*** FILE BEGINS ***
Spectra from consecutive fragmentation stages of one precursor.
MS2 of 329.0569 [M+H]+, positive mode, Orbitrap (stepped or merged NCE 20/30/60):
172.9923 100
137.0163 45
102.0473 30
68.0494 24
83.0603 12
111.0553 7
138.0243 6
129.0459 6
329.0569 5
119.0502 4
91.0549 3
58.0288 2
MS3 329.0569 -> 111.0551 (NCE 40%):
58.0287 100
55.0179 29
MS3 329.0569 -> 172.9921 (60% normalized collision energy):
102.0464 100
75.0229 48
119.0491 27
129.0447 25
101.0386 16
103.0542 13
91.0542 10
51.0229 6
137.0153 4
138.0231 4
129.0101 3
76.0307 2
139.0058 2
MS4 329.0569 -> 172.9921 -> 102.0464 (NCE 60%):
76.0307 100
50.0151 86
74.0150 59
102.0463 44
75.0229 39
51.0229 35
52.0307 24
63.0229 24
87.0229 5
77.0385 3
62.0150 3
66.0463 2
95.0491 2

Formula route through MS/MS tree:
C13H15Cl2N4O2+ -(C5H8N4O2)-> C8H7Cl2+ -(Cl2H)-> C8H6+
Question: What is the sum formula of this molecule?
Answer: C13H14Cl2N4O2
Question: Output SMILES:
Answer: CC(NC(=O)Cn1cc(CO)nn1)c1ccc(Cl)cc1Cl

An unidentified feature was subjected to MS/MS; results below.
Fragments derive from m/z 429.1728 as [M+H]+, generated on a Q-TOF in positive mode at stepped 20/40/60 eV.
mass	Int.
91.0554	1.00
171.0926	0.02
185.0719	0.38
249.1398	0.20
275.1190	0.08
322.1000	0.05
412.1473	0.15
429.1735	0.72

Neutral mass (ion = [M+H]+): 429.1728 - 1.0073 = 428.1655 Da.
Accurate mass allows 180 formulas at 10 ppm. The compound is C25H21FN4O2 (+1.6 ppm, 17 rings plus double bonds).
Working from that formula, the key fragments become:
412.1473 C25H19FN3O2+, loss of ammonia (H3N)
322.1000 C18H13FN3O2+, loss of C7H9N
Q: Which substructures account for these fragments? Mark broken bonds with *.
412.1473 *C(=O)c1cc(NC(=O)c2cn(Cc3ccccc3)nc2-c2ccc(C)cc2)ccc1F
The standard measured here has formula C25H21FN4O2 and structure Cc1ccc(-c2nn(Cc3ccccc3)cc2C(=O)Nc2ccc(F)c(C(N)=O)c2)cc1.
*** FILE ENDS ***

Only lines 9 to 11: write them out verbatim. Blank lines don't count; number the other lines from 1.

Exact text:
138.0243 6
129.0459 6
329.0569 5